Ephesus was a great city; a transportation and commercial hub, and the home of the great temple of Diana. We discussed its ancient significance in our study of Ephesians, and as the recipient of one of Paul’s epistles the church there had quite a rich history when this letter was dictated.
“To the angel of the church in Ephesus write:
These are the words of him who holds the seven stars in his right hand and walks among the seven golden lampstands.
Jesus describes Himself here by mentioning that He has the seven messengers (angels) in His hand, the whole number of God’s messengers are in His hand, and He walks among the seven churches of Asia, and the whole of His Body. This is of special significance to Ephesus because they have had a problem with “false apostles” (2:2) and have resisted them. Jesus, in this letter, is sending them His true message.
Historical Prologue (2:2-4, 6)
I know your deeds, your hard work and your perseverance. I know that you cannot tolerate wicked people, that you have tested those who claim to be apostles but are not, and have found them false You have persevered and have endured hardships for my name, and have not grown weary.
Yet I hold this against you: You have forsaken the love you had at first.
… But you have this in your favor: You hate the practices of the Nicolaitans, which I also hate.
Ephesus has a great history, and Jesus recognizes it here; their hard work for the Gospel, their endurance and resistance to false teaching and their sacrifices for his sake; they have been a lampstand shining forth the light of the Gospel in a dark world… but they have forgotten their first love. So many churches today have this problem; they work hard, they mean well, but in all of their toil, they forget their first love: Jesus. Jesus addresses this immediately, inserting His warning in verse 5 which we’ll cover shortly, but in verse 6 He eases His rebuke as He wraps up the historical prologue; they have hated the practices of the Nicolaitans. Opinions vary relative to this group, but it appears likely that they represent the heretical group who were followers of Baal and Jezebel; in any case, we will come across them again in Revelation.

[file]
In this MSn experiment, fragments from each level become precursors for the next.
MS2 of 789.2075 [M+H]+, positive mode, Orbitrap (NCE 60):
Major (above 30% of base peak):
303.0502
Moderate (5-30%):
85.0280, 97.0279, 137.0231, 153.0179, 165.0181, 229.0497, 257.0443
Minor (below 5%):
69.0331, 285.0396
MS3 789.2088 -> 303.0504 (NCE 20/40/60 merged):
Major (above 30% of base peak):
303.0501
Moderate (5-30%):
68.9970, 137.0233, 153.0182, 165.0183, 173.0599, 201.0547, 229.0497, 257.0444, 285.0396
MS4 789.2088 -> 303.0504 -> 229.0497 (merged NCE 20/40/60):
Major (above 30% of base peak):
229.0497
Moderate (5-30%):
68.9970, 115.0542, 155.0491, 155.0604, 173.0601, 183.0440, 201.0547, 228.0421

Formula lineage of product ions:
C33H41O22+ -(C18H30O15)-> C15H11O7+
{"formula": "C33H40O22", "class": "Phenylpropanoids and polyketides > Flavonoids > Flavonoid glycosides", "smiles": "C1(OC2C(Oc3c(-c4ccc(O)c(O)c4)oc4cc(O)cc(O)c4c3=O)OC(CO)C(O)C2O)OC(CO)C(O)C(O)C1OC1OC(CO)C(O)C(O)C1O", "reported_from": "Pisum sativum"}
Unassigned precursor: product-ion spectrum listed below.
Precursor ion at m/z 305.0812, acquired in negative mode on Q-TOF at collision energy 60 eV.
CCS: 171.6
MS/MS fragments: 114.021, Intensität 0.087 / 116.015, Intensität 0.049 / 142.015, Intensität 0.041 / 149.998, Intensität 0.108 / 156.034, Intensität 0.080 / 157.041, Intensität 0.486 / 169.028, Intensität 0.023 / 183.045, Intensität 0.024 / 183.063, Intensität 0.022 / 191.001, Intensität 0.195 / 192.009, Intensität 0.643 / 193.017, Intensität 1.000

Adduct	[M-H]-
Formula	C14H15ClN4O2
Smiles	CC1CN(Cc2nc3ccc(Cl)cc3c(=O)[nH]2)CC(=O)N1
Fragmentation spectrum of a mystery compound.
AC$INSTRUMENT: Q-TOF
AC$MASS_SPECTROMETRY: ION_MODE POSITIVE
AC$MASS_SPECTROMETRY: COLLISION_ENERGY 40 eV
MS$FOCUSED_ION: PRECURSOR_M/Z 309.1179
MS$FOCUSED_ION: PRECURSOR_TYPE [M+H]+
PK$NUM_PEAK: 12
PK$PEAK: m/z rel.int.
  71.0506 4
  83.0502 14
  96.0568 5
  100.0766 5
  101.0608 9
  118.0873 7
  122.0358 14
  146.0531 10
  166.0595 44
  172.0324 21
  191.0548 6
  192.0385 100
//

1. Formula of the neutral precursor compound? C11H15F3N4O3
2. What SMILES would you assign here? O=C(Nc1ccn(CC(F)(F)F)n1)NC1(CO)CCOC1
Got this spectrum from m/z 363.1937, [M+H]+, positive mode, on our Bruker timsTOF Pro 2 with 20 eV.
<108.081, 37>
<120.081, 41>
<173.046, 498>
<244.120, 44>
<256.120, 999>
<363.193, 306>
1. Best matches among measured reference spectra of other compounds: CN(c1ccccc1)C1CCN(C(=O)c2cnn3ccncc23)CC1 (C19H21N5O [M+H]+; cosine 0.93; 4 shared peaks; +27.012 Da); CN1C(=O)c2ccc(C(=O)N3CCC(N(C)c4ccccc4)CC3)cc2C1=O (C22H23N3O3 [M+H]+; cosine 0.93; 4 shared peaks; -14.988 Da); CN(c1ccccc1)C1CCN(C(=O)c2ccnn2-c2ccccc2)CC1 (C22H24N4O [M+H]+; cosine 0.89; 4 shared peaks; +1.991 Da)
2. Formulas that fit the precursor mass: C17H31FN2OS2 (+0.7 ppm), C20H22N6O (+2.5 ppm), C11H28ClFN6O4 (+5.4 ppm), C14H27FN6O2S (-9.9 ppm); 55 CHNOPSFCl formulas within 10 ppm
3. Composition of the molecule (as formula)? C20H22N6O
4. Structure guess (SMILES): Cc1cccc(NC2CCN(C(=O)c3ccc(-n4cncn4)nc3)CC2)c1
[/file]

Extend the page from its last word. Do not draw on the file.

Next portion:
Consider how far you have fallen! Repent and do the things you did at first.
This takes the form of a covenant stipulation, a command that is to be kept. They are to repent and to once again put their relationship (love for) with Jesus first and foremost.
If you do not repent, I will come to you and remove your lampstand from its place.
In a Biblical covenant, a curse is as much a promise as is a blessing. A blessing is a promise for keeping the terms or stipulations of the covenant; a curse is a promise of what will happen if you don’t. Jesus has given Ephesus a stipulation, and if they don’t keep it, their lampstand will be taken away; the church will no longer be present. You are free to draw whatever conclusion from this you like, but there is no church in Ephesus today, nor has there been for many, many centuries.
Whoever has ears, let them hear what the Spirit says to the churches.
Notice the plural: Each of these epistles is to be read to all of the churches, and they are the witnesses to the covenant renewal, just as the people were in Joshua’s day.
To the one who is victorious, I will give the right to eat from the tree of life, which is in the paradise of God.
If a curse is a negative promise, then a blessing is a positive promise, and the positive promise to Ephesus is that if they overcome, they will have the right to eat of the tree of life, which is to say that they will receive eternal life with Christ. Notice the conditional nature of this promise; they must “overcome” something. To overcome is to conquer, and Jesus overcame the world. We also are to overcome the world, but that doesn’t mean we will rule the world, it means that we will overcome its temptations and trials that seek to pull us away from our first love, which is Jesus